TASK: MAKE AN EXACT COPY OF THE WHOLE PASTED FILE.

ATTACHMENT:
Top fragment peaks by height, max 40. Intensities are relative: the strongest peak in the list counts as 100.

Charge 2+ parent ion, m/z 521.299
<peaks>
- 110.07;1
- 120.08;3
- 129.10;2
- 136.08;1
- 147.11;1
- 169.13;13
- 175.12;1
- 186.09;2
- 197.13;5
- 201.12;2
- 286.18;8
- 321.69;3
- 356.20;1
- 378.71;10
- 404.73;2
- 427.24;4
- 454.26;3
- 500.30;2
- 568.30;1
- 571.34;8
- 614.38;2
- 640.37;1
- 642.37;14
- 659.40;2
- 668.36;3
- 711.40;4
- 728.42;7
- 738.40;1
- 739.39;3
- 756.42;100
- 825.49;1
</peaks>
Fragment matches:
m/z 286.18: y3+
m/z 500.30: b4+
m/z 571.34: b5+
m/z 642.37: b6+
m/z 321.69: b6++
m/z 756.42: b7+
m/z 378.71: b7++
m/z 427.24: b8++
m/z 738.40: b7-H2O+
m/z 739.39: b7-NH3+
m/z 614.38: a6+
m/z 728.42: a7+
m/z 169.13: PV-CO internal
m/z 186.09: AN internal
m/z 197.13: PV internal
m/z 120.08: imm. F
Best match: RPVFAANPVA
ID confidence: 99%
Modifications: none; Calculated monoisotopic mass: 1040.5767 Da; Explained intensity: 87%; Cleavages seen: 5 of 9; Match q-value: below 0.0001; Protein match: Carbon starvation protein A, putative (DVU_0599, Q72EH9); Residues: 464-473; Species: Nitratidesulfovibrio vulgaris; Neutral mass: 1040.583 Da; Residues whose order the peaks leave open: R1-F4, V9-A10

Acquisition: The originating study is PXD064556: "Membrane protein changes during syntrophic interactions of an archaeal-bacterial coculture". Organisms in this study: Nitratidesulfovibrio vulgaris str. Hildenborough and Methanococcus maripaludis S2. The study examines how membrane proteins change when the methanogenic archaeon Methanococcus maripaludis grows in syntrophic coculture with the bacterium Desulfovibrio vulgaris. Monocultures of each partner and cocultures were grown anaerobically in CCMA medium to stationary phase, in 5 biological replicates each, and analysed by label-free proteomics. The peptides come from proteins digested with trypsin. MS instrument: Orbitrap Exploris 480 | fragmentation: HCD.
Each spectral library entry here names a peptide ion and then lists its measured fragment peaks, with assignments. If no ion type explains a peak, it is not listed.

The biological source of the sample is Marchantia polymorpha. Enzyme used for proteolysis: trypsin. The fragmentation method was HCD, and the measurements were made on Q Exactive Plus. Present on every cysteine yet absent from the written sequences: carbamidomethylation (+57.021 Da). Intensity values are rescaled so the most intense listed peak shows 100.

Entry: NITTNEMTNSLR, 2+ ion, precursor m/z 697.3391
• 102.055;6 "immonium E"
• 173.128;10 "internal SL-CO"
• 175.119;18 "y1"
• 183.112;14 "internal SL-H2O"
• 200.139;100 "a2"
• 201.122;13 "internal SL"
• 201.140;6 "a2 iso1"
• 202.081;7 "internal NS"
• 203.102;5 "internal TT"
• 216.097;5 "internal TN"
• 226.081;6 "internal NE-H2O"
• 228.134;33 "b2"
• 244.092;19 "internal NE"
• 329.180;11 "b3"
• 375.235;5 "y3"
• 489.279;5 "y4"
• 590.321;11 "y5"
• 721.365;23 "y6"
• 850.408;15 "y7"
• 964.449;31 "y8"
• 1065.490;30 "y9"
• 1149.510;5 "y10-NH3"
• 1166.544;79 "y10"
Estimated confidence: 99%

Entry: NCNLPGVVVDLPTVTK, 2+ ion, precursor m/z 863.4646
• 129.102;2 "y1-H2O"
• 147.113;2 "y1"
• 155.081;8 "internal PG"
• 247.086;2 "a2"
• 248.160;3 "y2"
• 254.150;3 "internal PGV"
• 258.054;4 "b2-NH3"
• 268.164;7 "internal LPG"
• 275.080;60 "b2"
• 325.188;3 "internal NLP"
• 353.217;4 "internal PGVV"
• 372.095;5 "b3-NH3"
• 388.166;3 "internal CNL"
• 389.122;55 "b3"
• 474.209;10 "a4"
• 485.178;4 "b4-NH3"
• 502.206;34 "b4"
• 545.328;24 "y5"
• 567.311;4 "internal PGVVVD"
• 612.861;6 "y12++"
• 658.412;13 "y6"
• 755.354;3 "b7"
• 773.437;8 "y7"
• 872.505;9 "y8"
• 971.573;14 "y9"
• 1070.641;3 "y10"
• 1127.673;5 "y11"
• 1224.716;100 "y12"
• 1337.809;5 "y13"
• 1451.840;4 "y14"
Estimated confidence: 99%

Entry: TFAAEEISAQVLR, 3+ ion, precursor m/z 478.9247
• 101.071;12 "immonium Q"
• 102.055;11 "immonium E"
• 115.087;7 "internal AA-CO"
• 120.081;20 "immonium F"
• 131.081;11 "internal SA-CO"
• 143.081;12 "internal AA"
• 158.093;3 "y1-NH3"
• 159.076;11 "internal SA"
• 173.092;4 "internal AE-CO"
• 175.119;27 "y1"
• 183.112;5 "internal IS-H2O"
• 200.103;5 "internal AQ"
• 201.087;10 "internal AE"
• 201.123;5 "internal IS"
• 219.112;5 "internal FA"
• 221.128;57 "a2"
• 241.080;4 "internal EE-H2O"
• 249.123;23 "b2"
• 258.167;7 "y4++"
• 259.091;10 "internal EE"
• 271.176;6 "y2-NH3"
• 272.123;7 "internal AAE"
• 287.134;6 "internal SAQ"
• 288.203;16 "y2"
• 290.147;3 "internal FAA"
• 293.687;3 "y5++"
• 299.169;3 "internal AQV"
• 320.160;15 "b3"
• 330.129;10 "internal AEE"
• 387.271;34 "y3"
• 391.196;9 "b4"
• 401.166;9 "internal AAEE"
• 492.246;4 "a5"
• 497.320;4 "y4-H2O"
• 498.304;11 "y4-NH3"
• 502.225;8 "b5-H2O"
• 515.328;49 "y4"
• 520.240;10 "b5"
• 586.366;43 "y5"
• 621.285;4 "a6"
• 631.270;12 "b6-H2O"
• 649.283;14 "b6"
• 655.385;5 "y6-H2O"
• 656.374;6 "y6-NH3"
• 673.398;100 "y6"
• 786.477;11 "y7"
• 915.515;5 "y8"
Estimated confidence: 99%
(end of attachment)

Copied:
Top fragment peaks by height, max 40. Intensities are relative: the strongest peak in the list counts as 100.

Charge 2+ parent ion, m/z 521.299
<peaks>
- 110.07;1
- 120.08;3
- 129.10;2
- 136.08;1
- 147.11;1
- 169.13;13
- 175.12;1
- 186.09;2
- 197.13;5
- 201.12;2
- 286.18;8
- 321.69;3
- 356.20;1
- 378.71;10
- 404.73;2
- 427.24;4
- 454.26;3
- 500.30;2
- 568.30;1
- 571.34;8
- 614.38;2
- 640.37;1
- 642.37;14
- 659.40;2
- 668.36;3
- 711.40;4
- 728.42;7
- 738.40;1
- 739.39;3
- 756.42;100
- 825.49;1
</peaks>
Fragment matches:
m/z 286.18: y3+
m/z 500.30: b4+
m/z 571.34: b5+
m/z 642.37: b6+
m/z 321.69: b6++
m/z 756.42: b7+
m/z 378.71: b7++
m/z 427.24: b8++
m/z 738.40: b7-H2O+
m/z 739.39: b7-NH3+
m/z 614.38: a6+
m/z 728.42: a7+
m/z 169.13: PV-CO internal
m/z 186.09: AN internal
m/z 197.13: PV internal
m/z 120.08: imm. F
Best match: RPVFAANPVA
ID confidence: 99%
Modifications: none; Calculated monoisotopic mass: 1040.5767 Da; Explained intensity: 87%; Cleavages seen: 5 of 9; Match q-value: below 0.0001; Protein match: Carbon starvation protein A, putative (DVU_0599, Q72EH9); Residues: 464-473; Species: Nitratidesulfovibrio vulgaris; Neutral mass: 1040.583 Da; Residues whose order the peaks leave open: R1-F4, V9-A10

Acquisition: The originating study is PXD064556: "Membrane protein changes during syntrophic interactions of an archaeal-bacterial coculture". Organisms in this study: Nitratidesulfovibrio vulgaris str. Hildenborough and Methanococcus maripaludis S2. The study examines how membrane proteins change when the methanogenic archaeon Methanococcus maripaludis grows in syntrophic coculture with the bacterium Desulfovibrio vulgaris. Monocultures of each partner and cocultures were grown anaerobically in CCMA medium to stationary phase, in 5 biological replicates each, and analysed by label-free proteomics. The peptides come from proteins digested with trypsin. MS instrument: Orbitrap Exploris 480 | fragmentation: HCD.
Each spectral library entry here names a peptide ion and then lists its measured fragment peaks, with assignments. If no ion type explains a peak, it is not listed.

The biological source of the sample is Marchantia polymorpha. Enzyme used for proteolysis: trypsin. The fragmentation method was HCD, and the measurements were made on Q Exactive Plus. Present on every cysteine yet absent from the written sequences: carbamidomethylation (+57.021 Da). Intensity values are rescaled so the most intense listed peak shows 100.

Entry: NITTNEMTNSLR, 2+ ion, precursor m/z 697.3391
• 102.055;6 "immonium E"
• 173.128;10 "internal SL-CO"
• 175.119;18 "y1"
• 183.112;14 "internal SL-H2O"
• 200.139;100 "a2"
• 201.122;13 "internal SL"
• 201.140;6 "a2 iso1"
• 202.081;7 "internal NS"
• 203.102;5 "internal TT"
• 216.097;5 "internal TN"
• 226.081;6 "internal NE-H2O"
• 228.134;33 "b2"
• 244.092;19 "internal NE"
• 329.180;11 "b3"
• 375.235;5 "y3"
• 489.279;5 "y4"
• 590.321;11 "y5"
• 721.365;23 "y6"
• 850.408;15 "y7"
• 964.449;31 "y8"
• 1065.490;30 "y9"
• 1149.510;5 "y10-NH3"
• 1166.544;79 "y10"
Estimated confidence: 99%

Entry: NCNLPGVVVDLPTVTK, 2+ ion, precursor m/z 863.4646
• 129.102;2 "y1-H2O"
• 147.113;2 "y1"
• 155.081;8 "internal PG"
• 247.086;2 "a2"
• 248.160;3 "y2"
• 254.150;3 "internal PGV"
• 258.054;4 "b2-NH3"
• 268.164;7 "internal LPG"
• 275.080;60 "b2"
• 325.188;3 "internal NLP"
• 353.217;4 "internal PGVV"
• 372.095;5 "b3-NH3"
• 388.166;3 "internal CNL"
• 389.122;55 "b3"
• 474.209;10 "a4"
• 485.178;4 "b4-NH3"
• 502.206;34 "b4"
• 545.328;24 "y5"
• 567.311;4 "internal PGVVVD"
• 612.861;6 "y12++"
• 658.412;13 "y6"
• 755.354;3 "b7"
• 773.437;8 "y7"
• 872.505;9 "y8"
• 971.573;14 "y9"
• 1070.641;3 "y10"
• 1127.673;5 "y11"
• 1224.716;100 "y12"
• 1337.809;5 "y13"
• 1451.840;4 "y14"
Estimated confidence: 99%

Entry: TFAAEEISAQVLR, 3+ ion, precursor m/z 478.9247
• 101.071;12 "immonium Q"
• 102.055;11 "immonium E"
• 115.087;7 "internal AA-CO"
• 120.081;20 "immonium F"
• 131.081;11 "internal SA-CO"
• 143.081;12 "internal AA"
• 158.093;3 "y1-NH3"
• 159.076;11 "internal SA"
• 173.092;4 "internal AE-CO"
• 175.119;27 "y1"
• 183.112;5 "internal IS-H2O"
• 200.103;5 "internal AQ"
• 201.087;10 "internal AE"
• 201.123;5 "internal IS"
• 219.112;5 "internal FA"
• 221.128;57 "a2"
• 241.080;4 "internal EE-H2O"
• 249.123;23 "b2"
• 258.167;7 "y4++"
• 259.091;10 "internal EE"
• 271.176;6 "y2-NH3"
• 272.123;7 "internal AAE"
• 287.134;6 "internal SAQ"
• 288.203;16 "y2"
• 290.147;3 "internal FAA"
• 293.687;3 "y5++"
• 299.169;3 "internal AQV"
• 320.160;15 "b3"
• 330.129;10 "internal AEE"
• 387.271;34 "y3"
• 391.196;9 "b4"
• 401.166;9 "internal AAEE"
• 492.246;4 "a5"
• 497.320;4 "y4-H2O"
• 498.304;11 "y4-NH3"
• 502.225;8 "b5-H2O"
• 515.328;49 "y4"
• 520.240;10 "b5"
• 586.366;43 "y5"
• 621.285;4 "a6"
• 631.270;12 "b6-H2O"
• 649.283;14 "b6"
• 655.385;5 "y6-H2O"
• 656.374;6 "y6-NH3"
• 673.398;100 "y6"
• 786.477;11 "y7"
• 915.515;5 "y8"
Estimated confidence: 99%